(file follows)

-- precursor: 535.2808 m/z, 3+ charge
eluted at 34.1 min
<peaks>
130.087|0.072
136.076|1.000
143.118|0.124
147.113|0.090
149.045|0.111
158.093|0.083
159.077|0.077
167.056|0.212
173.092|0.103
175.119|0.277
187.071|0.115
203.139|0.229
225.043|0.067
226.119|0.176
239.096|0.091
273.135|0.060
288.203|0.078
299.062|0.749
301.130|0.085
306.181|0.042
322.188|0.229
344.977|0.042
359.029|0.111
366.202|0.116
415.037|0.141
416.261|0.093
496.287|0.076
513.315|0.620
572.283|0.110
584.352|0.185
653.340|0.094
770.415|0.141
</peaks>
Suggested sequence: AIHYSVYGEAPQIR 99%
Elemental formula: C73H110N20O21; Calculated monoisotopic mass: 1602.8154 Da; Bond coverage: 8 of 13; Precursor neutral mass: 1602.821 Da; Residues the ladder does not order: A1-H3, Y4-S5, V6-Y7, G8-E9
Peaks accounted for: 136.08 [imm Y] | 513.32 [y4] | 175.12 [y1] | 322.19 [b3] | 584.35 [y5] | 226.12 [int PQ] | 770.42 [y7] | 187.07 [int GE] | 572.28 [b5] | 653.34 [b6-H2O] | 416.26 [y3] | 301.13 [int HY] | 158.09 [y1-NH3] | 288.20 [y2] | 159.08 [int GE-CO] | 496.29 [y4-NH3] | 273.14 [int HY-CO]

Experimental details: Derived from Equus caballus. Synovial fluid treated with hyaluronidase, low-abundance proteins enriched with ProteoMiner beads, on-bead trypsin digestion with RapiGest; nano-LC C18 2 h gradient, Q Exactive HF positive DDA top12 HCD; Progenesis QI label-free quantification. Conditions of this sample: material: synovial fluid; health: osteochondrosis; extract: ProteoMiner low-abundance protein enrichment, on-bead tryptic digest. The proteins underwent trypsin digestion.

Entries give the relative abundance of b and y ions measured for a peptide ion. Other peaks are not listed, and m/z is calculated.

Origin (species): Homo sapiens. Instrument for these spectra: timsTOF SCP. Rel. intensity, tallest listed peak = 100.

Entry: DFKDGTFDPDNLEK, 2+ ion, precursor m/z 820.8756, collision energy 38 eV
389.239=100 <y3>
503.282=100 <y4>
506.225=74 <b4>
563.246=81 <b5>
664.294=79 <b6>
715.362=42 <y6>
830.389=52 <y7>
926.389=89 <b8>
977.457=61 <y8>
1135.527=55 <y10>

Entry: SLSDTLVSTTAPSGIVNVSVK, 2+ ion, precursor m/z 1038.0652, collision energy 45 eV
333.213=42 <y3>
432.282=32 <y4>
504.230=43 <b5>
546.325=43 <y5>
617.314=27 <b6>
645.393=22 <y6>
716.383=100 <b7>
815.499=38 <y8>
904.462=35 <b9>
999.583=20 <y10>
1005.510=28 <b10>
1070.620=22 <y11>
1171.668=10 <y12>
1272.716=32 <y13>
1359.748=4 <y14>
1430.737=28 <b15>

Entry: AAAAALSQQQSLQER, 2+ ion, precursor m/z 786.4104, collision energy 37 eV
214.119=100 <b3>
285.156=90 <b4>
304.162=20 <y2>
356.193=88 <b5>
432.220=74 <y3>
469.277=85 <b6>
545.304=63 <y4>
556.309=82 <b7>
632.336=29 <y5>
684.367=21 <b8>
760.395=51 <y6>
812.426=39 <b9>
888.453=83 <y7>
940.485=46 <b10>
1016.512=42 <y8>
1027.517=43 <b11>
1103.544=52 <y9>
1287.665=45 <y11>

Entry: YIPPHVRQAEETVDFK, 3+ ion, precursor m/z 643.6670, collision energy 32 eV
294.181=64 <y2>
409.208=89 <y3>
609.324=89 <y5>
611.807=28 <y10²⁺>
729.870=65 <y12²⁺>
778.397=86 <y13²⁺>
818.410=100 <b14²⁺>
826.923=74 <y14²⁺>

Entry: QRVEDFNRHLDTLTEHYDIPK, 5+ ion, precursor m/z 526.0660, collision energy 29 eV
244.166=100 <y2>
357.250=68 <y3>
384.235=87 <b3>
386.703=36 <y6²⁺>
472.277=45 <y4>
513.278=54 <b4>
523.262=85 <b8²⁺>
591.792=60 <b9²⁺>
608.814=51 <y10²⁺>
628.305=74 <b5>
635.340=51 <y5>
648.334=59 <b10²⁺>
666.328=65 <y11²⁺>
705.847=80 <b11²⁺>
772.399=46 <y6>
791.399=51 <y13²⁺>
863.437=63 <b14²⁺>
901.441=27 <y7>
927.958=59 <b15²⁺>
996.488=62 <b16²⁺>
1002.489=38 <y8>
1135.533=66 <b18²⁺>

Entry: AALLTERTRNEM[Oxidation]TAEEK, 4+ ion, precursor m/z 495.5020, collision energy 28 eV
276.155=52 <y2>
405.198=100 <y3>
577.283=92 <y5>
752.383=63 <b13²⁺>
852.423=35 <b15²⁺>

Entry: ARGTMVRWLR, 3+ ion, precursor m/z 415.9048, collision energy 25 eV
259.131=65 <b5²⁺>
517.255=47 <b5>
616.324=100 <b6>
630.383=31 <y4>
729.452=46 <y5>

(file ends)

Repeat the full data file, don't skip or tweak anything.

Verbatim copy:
-- precursor: 535.2808 m/z, 3+ charge
eluted at 34.1 min
<peaks>
130.087|0.072
136.076|1.000
143.118|0.124
147.113|0.090
149.045|0.111
158.093|0.083
159.077|0.077
167.056|0.212
173.092|0.103
175.119|0.277
187.071|0.115
203.139|0.229
225.043|0.067
226.119|0.176
239.096|0.091
273.135|0.060
288.203|0.078
299.062|0.749
301.130|0.085
306.181|0.042
322.188|0.229
344.977|0.042
359.029|0.111
366.202|0.116
415.037|0.141
416.261|0.093
496.287|0.076
513.315|0.620
572.283|0.110
584.352|0.185
653.340|0.094
770.415|0.141
</peaks>
Suggested sequence: AIHYSVYGEAPQIR 99%
Elemental formula: C73H110N20O21; Calculated monoisotopic mass: 1602.8154 Da; Bond coverage: 8 of 13; Precursor neutral mass: 1602.821 Da; Residues the ladder does not order: A1-H3, Y4-S5, V6-Y7, G8-E9
Peaks accounted for: 136.08 [imm Y] | 513.32 [y4] | 175.12 [y1] | 322.19 [b3] | 584.35 [y5] | 226.12 [int PQ] | 770.42 [y7] | 187.07 [int GE] | 572.28 [b5] | 653.34 [b6-H2O] | 416.26 [y3] | 301.13 [int HY] | 158.09 [y1-NH3] | 288.20 [y2] | 159.08 [int GE-CO] | 496.29 [y4-NH3] | 273.14 [int HY-CO]

Experimental details: Derived from Equus caballus. Synovial fluid treated with hyaluronidase, low-abundance proteins enriched with ProteoMiner beads, on-bead trypsin digestion with RapiGest; nano-LC C18 2 h gradient, Q Exactive HF positive DDA top12 HCD; Progenesis QI label-free quantification. Conditions of this sample: material: synovial fluid; health: osteochondrosis; extract: ProteoMiner low-abundance protein enrichment, on-bead tryptic digest. The proteins underwent trypsin digestion.

Entries give the relative abundance of b and y ions measured for a peptide ion. Other peaks are not listed, and m/z is calculated.

Origin (species): Homo sapiens. Instrument for these spectra: timsTOF SCP. Rel. intensity, tallest listed peak = 100.

Entry: DFKDGTFDPDNLEK, 2+ ion, precursor m/z 820.8756, collision energy 38 eV
389.239=100 <y3>
503.282=100 <y4>
506.225=74 <b4>
563.246=81 <b5>
664.294=79 <b6>
715.362=42 <y6>
830.389=52 <y7>
926.389=89 <b8>
977.457=61 <y8>
1135.527=55 <y10>

Entry: SLSDTLVSTTAPSGIVNVSVK, 2+ ion, precursor m/z 1038.0652, collision energy 45 eV
333.213=42 <y3>
432.282=32 <y4>
504.230=43 <b5>
546.325=43 <y5>
617.314=27 <b6>
645.393=22 <y6>
716.383=100 <b7>
815.499=38 <y8>
904.462=35 <b9>
999.583=20 <y10>
1005.510=28 <b10>
1070.620=22 <y11>
1171.668=10 <y12>
1272.716=32 <y13>
1359.748=4 <y14>
1430.737=28 <b15>

Entry: AAAAALSQQQSLQER, 2+ ion, precursor m/z 786.4104, collision energy 37 eV
214.119=100 <b3>
285.156=90 <b4>
304.162=20 <y2>
356.193=88 <b5>
432.220=74 <y3>
469.277=85 <b6>
545.304=63 <y4>
556.309=82 <b7>
632.336=29 <y5>
684.367=21 <b8>
760.395=51 <y6>
812.426=39 <b9>
888.453=83 <y7>
940.485=46 <b10>
1016.512=42 <y8>
1027.517=43 <b11>
1103.544=52 <y9>
1287.665=45 <y11>

Entry: YIPPHVRQAEETVDFK, 3+ ion, precursor m/z 643.6670, collision energy 32 eV
294.181=64 <y2>
409.208=89 <y3>
609.324=89 <y5>
611.807=28 <y10²⁺>
729.870=65 <y12²⁺>
778.397=86 <y13²⁺>
818.410=100 <b14²⁺>
826.923=74 <y14²⁺>

Entry: QRVEDFNRHLDTLTEHYDIPK, 5+ ion, precursor m/z 526.0660, collision energy 29 eV
244.166=100 <y2>
357.250=68 <y3>
384.235=87 <b3>
386.703=36 <y6²⁺>
472.277=45 <y4>
513.278=54 <b4>
523.262=85 <b8²⁺>
591.792=60 <b9²⁺>
608.814=51 <y10²⁺>
628.305=74 <b5>
635.340=51 <y5>
648.334=59 <b10²⁺>
666.328=65 <y11²⁺>
705.847=80 <b11²⁺>
772.399=46 <y6>
791.399=51 <y13²⁺>
863.437=63 <b14²⁺>
901.441=27 <y7>
927.958=59 <b15²⁺>
996.488=62 <b16²⁺>
1002.489=38 <y8>
1135.533=66 <b18²⁺>

Entry: AALLTERTRNEM[Oxidation]TAEEK, 4+ ion, precursor m/z 495.5020, collision energy 28 eV
276.155=52 <y2>
405.198=100 <y3>
577.283=92 <y5>
752.383=63 <b13²⁺>
852.423=35 <b15²⁺>

Entry: ARGTMVRWLR, 3+ ion, precursor m/z 415.9048, collision energy 25 eV
259.131=65 <b5²⁺>
517.255=47 <b5>
616.324=100 <b6>
630.383=31 <y4>
729.452=46 <y5>